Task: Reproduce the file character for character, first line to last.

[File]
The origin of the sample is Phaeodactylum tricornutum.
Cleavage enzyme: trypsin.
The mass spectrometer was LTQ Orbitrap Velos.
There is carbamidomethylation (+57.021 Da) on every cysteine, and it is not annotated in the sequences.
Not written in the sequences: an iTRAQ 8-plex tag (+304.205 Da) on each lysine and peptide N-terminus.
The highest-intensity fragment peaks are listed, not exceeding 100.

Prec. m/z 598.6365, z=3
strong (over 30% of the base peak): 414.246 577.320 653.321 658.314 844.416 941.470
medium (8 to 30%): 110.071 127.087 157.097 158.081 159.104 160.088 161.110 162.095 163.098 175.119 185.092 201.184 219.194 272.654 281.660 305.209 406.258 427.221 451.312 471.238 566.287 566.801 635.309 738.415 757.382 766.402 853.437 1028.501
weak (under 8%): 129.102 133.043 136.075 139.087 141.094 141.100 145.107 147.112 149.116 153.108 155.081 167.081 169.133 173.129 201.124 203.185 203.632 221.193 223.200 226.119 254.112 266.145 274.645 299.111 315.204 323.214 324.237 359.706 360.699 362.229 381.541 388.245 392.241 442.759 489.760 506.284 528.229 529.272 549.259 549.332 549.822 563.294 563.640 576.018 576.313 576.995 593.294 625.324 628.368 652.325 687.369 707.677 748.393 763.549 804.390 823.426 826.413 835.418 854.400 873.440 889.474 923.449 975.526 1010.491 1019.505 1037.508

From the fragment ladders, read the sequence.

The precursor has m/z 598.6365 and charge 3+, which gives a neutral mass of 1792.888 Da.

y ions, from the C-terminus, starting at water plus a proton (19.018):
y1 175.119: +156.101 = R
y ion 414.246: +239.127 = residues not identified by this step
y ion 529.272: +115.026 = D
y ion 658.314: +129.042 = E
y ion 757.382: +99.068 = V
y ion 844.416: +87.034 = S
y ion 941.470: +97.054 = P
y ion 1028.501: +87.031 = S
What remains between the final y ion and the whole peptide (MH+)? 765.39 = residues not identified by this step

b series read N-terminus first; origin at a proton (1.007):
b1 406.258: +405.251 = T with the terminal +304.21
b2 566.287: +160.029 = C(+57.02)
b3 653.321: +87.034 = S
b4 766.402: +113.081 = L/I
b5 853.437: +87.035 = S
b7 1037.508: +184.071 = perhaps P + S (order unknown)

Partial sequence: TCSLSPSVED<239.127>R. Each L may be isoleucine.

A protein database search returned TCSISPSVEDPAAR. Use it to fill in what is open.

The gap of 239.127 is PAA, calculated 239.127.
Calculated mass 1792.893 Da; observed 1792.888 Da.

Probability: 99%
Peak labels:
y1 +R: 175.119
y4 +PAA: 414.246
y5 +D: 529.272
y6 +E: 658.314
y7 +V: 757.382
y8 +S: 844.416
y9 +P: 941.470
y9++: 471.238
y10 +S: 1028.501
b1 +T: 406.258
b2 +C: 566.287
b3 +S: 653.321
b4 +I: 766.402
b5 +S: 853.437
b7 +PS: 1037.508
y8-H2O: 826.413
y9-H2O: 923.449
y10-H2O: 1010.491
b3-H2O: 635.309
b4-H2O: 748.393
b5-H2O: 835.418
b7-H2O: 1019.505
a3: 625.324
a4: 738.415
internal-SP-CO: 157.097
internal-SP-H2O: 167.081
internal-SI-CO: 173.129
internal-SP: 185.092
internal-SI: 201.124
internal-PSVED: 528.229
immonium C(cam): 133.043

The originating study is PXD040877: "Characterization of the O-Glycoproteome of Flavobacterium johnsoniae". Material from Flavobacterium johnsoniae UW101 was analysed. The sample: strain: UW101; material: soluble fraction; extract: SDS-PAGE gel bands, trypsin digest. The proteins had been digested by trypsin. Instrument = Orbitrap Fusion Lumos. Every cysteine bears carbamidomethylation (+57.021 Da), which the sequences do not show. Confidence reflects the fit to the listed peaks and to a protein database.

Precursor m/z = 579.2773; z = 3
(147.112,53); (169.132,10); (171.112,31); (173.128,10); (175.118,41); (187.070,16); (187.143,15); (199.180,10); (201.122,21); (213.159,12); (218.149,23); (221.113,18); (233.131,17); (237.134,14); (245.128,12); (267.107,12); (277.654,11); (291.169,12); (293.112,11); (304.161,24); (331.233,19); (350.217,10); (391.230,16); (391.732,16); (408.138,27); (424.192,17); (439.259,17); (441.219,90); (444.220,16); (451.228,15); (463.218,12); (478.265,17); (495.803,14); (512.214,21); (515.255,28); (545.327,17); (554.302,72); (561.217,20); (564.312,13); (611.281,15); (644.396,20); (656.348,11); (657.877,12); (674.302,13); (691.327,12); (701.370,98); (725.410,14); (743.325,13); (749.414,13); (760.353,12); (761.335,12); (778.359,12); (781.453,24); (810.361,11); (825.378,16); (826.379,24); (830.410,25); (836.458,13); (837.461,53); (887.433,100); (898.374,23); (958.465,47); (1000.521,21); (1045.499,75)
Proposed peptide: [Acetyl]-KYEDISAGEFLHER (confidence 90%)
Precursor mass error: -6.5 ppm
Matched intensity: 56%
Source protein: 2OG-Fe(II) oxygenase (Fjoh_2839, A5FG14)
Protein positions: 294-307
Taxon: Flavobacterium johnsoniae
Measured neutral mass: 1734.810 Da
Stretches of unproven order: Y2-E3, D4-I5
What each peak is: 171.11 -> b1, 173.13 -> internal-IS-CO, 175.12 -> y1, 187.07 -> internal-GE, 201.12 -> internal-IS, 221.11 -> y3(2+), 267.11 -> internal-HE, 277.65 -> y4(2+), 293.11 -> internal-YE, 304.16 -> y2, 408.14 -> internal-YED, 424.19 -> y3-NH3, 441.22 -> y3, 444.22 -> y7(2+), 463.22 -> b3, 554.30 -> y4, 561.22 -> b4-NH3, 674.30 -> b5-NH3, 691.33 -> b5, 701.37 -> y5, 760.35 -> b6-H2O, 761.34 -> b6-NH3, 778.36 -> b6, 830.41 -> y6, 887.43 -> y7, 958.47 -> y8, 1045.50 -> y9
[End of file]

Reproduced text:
The origin of the sample is Phaeodactylum tricornutum.
Cleavage enzyme: trypsin.
The mass spectrometer was LTQ Orbitrap Velos.
There is carbamidomethylation (+57.021 Da) on every cysteine, and it is not annotated in the sequences.
Not written in the sequences: an iTRAQ 8-plex tag (+304.205 Da) on each lysine and peptide N-terminus.
The highest-intensity fragment peaks are listed, not exceeding 100.

Prec. m/z 598.6365, z=3
strong (over 30% of the base peak): 414.246 577.320 653.321 658.314 844.416 941.470
medium (8 to 30%): 110.071 127.087 157.097 158.081 159.104 160.088 161.110 162.095 163.098 175.119 185.092 201.184 219.194 272.654 281.660 305.209 406.258 427.221 451.312 471.238 566.287 566.801 635.309 738.415 757.382 766.402 853.437 1028.501
weak (under 8%): 129.102 133.043 136.075 139.087 141.094 141.100 145.107 147.112 149.116 153.108 155.081 167.081 169.133 173.129 201.124 203.185 203.632 221.193 223.200 226.119 254.112 266.145 274.645 299.111 315.204 323.214 324.237 359.706 360.699 362.229 381.541 388.245 392.241 442.759 489.760 506.284 528.229 529.272 549.259 549.332 549.822 563.294 563.640 576.018 576.313 576.995 593.294 625.324 628.368 652.325 687.369 707.677 748.393 763.549 804.390 823.426 826.413 835.418 854.400 873.440 889.474 923.449 975.526 1010.491 1019.505 1037.508

From the fragment ladders, read the sequence.

The precursor has m/z 598.6365 and charge 3+, which gives a neutral mass of 1792.888 Da.

y ions, from the C-terminus, starting at water plus a proton (19.018):
y1 175.119: +156.101 = R
y ion 414.246: +239.127 = residues not identified by this step
y ion 529.272: +115.026 = D
y ion 658.314: +129.042 = E
y ion 757.382: +99.068 = V
y ion 844.416: +87.034 = S
y ion 941.470: +97.054 = P
y ion 1028.501: +87.031 = S
What remains between the final y ion and the whole peptide (MH+)? 765.39 = residues not identified by this step

b series read N-terminus first; origin at a proton (1.007):
b1 406.258: +405.251 = T with the terminal +304.21
b2 566.287: +160.029 = C(+57.02)
b3 653.321: +87.034 = S
b4 766.402: +113.081 = L/I
b5 853.437: +87.035 = S
b7 1037.508: +184.071 = perhaps P + S (order unknown)

Partial sequence: TCSLSPSVED<239.127>R. Each L may be isoleucine.

A protein database search returned TCSISPSVEDPAAR. Use it to fill in what is open.

The gap of 239.127 is PAA, calculated 239.127.
Calculated mass 1792.893 Da; observed 1792.888 Da.

Probability: 99%
Peak labels:
y1 +R: 175.119
y4 +PAA: 414.246
y5 +D: 529.272
y6 +E: 658.314
y7 +V: 757.382
y8 +S: 844.416
y9 +P: 941.470
y9++: 471.238
y10 +S: 1028.501
b1 +T: 406.258
b2 +C: 566.287
b3 +S: 653.321
b4 +I: 766.402
b5 +S: 853.437
b7 +PS: 1037.508
y8-H2O: 826.413
y9-H2O: 923.449
y10-H2O: 1010.491
b3-H2O: 635.309
b4-H2O: 748.393
b5-H2O: 835.418
b7-H2O: 1019.505
a3: 625.324
a4: 738.415
internal-SP-CO: 157.097
internal-SP-H2O: 167.081
internal-SI-CO: 173.129
internal-SP: 185.092
internal-SI: 201.124
internal-PSVED: 528.229
immonium C(cam): 133.043

The originating study is PXD040877: "Characterization of the O-Glycoproteome of Flavobacterium johnsoniae". Material from Flavobacterium johnsoniae UW101 was analysed. The sample: strain: UW101; material: soluble fraction; extract: SDS-PAGE gel bands, trypsin digest. The proteins had been digested by trypsin. Instrument = Orbitrap Fusion Lumos. Every cysteine bears carbamidomethylation (+57.021 Da), which the sequences do not show. Confidence reflects the fit to the listed peaks and to a protein database.

Precursor m/z = 579.2773; z = 3
(147.112,53); (169.132,10); (171.112,31); (173.128,10); (175.118,41); (187.070,16); (187.143,15); (199.180,10); (201.122,21); (213.159,12); (218.149,23); (221.113,18); (233.131,17); (237.134,14); (245.128,12); (267.107,12); (277.654,11); (291.169,12); (293.112,11); (304.161,24); (331.233,19); (350.217,10); (391.230,16); (391.732,16); (408.138,27); (424.192,17); (439.259,17); (441.219,90); (444.220,16); (451.228,15); (463.218,12); (478.265,17); (495.803,14); (512.214,21); (515.255,28); (545.327,17); (554.302,72); (561.217,20); (564.312,13); (611.281,15); (644.396,20); (656.348,11); (657.877,12); (674.302,13); (691.327,12); (701.370,98); (725.410,14); (743.325,13); (749.414,13); (760.353,12); (761.335,12); (778.359,12); (781.453,24); (810.361,11); (825.378,16); (826.379,24); (830.410,25); (836.458,13); (837.461,53); (887.433,100); (898.374,23); (958.465,47); (1000.521,21); (1045.499,75)
Proposed peptide: [Acetyl]-KYEDISAGEFLHER (confidence 90%)
Precursor mass error: -6.5 ppm
Matched intensity: 56%
Source protein: 2OG-Fe(II) oxygenase (Fjoh_2839, A5FG14)
Protein positions: 294-307
Taxon: Flavobacterium johnsoniae
Measured neutral mass: 1734.810 Da
Stretches of unproven order: Y2-E3, D4-I5
What each peak is: 171.11 -> b1, 173.13 -> internal-IS-CO, 175.12 -> y1, 187.07 -> internal-GE, 201.12 -> internal-IS, 221.11 -> y3(2+), 267.11 -> internal-HE, 277.65 -> y4(2+), 293.11 -> internal-YE, 304.16 -> y2, 408.14 -> internal-YED, 424.19 -> y3-NH3, 441.22 -> y3, 444.22 -> y7(2+), 463.22 -> b3, 554.30 -> y4, 561.22 -> b4-NH3, 674.30 -> b5-NH3, 691.33 -> b5, 701.37 -> y5, 760.35 -> b6-H2O, 761.34 -> b6-NH3, 778.36 -> b6, 830.41 -> y6, 887.43 -> y7, 958.47 -> y8, 1045.50 -> y9